In an effort to recapture what could be $13 million of profits and taxes lost to liquor sellers in the District of Columbia, Maryland and at military installations, the Virginia Alcoholic Beverage Commission announced yesterday it would start flexible pricing schemes in 10 selected stores July 1.

The pricing change, restricted to Northern Virginia stores in the Washington suburbs, will take the form of Thursday-to-Saturday specials--similar to those that Montgomery County stores already offer--on a selection of distilled spirits. Wine prices will remain unchanged.

Virginia ABC stores do not carry beer.

ABC commissioners declined to set out what specific new prices will be in the stores, but they did say discounts will fall within the 5 to 20 percent range for selected items. They said it was not their intent "to match the competition penny for penny." The new pricing is experimental, and the duration depends on the program's success.

A survey of more than 407,000 Northern Virginia households conducted in December last year showed 30 percent of those who bought distilled spirits did so in the District of Columbia, said Robert J. Grey Jr. of the ABC.

Grey said Virginia could be losing as much as $13 million in profits and taxes by customers buying their liquor elsewhere, adding that more than 75 percent of those who bought in the District said the most important criteria for selecting where to buy liquor were price and location.

District liquor merchants seem undaunted about the upcoming Virginia price change.

The Virginia ABC stressed that it is not trying to provoke a price war, since price-slashing could lower the amount of revenues going to the state.

"We can't go any lower," said Marshall Tanhoff, owner of Gillies Twenty-One Liquors in Georgetown, where many Virginia residents cross the District line to buy liquor.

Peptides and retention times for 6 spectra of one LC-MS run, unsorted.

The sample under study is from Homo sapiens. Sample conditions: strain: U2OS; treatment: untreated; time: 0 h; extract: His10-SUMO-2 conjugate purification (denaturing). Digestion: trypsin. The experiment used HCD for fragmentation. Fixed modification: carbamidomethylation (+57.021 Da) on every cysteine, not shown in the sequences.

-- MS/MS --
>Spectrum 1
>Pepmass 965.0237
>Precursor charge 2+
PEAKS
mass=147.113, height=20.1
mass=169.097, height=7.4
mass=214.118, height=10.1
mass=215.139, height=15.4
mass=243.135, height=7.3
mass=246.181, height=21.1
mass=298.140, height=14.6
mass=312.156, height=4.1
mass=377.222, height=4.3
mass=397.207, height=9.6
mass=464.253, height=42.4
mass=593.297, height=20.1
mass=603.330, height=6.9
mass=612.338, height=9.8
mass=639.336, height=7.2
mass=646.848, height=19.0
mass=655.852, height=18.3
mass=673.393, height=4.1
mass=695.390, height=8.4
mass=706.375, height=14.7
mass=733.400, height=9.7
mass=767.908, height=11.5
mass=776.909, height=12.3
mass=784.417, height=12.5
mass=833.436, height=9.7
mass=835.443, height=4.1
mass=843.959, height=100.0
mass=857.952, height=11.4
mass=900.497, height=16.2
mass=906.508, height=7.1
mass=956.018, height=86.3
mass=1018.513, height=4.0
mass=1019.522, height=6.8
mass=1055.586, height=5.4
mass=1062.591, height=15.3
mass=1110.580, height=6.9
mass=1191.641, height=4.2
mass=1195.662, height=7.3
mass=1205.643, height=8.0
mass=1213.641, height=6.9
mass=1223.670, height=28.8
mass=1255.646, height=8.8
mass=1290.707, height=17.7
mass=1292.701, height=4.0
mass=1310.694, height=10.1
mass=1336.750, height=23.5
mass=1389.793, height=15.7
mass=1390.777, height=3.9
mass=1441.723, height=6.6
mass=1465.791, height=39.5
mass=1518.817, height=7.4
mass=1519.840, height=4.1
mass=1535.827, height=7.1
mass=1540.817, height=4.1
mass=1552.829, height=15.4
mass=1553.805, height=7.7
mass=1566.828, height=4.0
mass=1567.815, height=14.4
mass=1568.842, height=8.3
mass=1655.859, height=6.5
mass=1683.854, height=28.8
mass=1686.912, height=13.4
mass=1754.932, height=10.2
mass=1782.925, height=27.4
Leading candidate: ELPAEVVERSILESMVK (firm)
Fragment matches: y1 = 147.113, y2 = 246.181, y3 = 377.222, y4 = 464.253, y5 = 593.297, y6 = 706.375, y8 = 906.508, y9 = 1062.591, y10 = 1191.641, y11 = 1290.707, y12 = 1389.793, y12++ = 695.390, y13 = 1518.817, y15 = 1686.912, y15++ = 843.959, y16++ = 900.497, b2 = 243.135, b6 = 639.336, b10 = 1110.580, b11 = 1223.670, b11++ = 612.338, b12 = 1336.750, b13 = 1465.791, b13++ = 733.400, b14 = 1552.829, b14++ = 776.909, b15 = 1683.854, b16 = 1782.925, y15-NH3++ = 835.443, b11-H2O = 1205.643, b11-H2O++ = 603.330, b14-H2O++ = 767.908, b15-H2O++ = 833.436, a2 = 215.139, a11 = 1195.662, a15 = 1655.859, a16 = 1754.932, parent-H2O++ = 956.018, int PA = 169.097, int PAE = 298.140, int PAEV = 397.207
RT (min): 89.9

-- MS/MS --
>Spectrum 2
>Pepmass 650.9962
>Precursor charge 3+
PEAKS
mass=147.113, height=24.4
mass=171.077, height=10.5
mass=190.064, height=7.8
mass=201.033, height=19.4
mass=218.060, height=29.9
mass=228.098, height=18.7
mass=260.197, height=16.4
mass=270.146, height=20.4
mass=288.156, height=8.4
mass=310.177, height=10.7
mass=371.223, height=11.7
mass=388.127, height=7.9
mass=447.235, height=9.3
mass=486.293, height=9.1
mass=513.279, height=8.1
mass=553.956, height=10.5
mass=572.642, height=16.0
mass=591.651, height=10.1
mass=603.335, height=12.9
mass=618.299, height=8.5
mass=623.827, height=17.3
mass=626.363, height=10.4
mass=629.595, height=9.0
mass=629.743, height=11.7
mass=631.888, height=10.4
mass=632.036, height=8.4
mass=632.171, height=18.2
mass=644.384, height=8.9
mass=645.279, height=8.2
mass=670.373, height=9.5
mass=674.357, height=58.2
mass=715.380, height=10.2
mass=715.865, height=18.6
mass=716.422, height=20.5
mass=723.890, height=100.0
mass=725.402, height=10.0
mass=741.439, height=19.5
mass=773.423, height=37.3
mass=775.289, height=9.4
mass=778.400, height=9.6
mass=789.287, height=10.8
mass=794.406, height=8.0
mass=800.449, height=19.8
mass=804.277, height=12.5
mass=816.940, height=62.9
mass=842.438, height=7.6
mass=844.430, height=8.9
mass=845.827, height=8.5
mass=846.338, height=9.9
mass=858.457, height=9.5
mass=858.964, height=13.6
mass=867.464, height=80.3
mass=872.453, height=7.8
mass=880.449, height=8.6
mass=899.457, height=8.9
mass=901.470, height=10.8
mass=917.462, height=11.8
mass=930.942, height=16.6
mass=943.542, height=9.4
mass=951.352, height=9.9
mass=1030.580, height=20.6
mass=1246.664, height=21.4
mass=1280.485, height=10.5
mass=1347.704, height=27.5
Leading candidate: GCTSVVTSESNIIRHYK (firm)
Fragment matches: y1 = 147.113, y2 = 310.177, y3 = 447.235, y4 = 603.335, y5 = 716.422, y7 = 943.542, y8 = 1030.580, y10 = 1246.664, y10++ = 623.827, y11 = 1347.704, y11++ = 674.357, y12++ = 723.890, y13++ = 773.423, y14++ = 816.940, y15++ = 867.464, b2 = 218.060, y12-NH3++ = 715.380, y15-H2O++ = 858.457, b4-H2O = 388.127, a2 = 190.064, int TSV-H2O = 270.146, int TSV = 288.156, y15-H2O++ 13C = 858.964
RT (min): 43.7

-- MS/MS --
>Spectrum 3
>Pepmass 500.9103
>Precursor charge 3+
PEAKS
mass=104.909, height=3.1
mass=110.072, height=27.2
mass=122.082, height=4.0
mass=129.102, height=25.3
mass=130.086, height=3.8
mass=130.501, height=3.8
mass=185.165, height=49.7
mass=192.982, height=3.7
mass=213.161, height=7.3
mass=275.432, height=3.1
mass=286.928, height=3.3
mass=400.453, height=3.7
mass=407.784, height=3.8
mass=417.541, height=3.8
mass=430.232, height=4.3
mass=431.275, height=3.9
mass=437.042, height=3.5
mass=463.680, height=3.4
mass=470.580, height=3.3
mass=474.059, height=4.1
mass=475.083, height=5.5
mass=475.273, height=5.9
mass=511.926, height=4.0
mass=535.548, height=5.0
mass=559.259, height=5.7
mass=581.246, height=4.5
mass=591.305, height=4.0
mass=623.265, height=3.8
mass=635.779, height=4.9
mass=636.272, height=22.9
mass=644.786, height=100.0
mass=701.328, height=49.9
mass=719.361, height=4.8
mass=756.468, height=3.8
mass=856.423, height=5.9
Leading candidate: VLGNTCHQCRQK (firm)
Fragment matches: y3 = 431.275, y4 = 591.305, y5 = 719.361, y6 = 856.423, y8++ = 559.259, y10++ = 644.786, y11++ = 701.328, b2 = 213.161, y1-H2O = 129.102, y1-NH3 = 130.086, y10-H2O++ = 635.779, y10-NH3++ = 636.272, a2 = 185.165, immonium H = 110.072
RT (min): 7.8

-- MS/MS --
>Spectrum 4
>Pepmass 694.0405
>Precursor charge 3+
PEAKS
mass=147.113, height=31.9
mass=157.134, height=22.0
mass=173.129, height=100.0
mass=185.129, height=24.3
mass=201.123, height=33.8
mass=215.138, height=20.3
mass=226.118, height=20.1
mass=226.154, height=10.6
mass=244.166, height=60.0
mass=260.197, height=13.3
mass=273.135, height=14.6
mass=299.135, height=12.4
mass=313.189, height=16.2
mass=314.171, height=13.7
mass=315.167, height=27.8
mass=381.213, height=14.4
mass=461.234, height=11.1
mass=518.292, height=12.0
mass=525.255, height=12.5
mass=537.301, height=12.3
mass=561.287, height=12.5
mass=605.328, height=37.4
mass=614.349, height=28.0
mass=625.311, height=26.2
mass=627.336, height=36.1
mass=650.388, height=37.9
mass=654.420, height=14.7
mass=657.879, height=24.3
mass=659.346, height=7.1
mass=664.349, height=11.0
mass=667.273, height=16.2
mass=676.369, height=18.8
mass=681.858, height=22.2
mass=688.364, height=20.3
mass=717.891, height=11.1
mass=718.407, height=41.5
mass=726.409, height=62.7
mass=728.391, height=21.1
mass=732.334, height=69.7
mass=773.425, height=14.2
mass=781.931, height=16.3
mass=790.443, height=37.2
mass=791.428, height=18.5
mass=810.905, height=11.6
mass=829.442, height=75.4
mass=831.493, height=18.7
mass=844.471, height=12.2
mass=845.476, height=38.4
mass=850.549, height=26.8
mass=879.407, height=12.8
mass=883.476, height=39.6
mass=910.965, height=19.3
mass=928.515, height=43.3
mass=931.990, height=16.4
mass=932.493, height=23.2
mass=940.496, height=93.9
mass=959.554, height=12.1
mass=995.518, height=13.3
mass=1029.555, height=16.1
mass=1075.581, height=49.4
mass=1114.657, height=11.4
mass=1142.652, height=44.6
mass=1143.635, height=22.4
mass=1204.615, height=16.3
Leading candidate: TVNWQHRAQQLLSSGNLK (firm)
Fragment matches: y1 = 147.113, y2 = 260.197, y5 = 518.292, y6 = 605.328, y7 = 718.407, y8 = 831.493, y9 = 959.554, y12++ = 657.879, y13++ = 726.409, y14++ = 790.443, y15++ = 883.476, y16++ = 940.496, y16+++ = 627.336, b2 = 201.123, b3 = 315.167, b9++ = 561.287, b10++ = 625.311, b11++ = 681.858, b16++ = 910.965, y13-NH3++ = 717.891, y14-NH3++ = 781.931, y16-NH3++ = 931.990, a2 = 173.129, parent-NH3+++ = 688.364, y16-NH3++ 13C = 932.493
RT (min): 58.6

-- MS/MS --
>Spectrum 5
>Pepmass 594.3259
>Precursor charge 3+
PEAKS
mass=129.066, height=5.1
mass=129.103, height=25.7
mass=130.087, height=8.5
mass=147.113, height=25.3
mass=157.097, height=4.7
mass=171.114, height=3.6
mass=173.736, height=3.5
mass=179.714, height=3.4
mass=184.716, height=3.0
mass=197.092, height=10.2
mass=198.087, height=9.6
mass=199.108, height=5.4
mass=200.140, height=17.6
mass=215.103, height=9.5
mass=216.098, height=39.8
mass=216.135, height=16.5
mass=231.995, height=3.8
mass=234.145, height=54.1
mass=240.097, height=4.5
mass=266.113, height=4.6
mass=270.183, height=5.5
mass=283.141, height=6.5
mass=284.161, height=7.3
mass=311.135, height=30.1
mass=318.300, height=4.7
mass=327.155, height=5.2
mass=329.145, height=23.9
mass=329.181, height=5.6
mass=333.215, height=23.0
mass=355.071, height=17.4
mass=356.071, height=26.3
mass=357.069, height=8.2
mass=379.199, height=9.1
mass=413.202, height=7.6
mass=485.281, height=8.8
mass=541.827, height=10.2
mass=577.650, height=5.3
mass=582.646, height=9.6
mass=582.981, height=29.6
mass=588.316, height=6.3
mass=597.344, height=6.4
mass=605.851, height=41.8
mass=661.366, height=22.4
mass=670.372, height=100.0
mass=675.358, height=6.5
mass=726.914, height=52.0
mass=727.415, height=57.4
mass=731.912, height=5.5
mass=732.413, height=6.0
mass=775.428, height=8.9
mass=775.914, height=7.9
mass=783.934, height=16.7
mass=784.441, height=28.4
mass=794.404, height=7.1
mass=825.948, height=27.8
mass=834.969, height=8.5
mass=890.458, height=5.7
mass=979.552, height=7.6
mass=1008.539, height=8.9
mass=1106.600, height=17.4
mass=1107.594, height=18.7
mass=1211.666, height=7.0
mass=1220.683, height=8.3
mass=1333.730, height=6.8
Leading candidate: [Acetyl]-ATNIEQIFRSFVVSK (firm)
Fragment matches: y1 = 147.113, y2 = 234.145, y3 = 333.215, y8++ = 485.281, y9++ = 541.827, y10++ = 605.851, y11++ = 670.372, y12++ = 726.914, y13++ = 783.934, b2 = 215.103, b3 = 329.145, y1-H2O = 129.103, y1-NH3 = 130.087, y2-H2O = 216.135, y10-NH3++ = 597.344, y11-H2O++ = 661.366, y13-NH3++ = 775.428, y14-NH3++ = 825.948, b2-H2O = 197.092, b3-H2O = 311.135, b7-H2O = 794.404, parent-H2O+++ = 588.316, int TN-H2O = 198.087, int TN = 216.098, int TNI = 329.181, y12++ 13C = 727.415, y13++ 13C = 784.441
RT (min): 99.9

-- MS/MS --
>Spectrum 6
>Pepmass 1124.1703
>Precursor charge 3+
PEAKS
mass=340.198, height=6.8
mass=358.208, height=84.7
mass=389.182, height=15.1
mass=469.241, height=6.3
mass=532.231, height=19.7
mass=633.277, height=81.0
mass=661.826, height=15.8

George Diamond, owner of Eagle Wine & Liquor, also in Georgetown, said his prices are so close to cost that if he lowered them further, "someone would have to subsidize us."

"I don't think my business is going to be affected one iota," said Jeffrey Gildenhorn, owner of Circle Wine & Liquor near Chevy Chase Circle.

"Our sole objective in doing this is to get our Virginia people to buy their spirits in Virginia," said Thomas L. Weedon Jr., director of information for the commission. He added that since ABC funds are used for general revenue and by localities in the state, it would be beneficial to capture as much of the Virginia market as possible.

Net profits for Virginia's Department of Alcoholic Beverage Control, which the ABC commission oversees, have declined for fiscal years 1981 and 1982. Nine-month figures (July 1982 to March 1983) show that in terms of gallons sold, business is down 4 percent in this fiscal year, Weedon said.

To publicize the price changes, Virginia ABC stores will begin advertising for the first time in Washington and surrounding suburbs, Weedon said. Grey specified that these advertisements will not resemble normal liquor store displays, but will look more like low-key institutional announcements.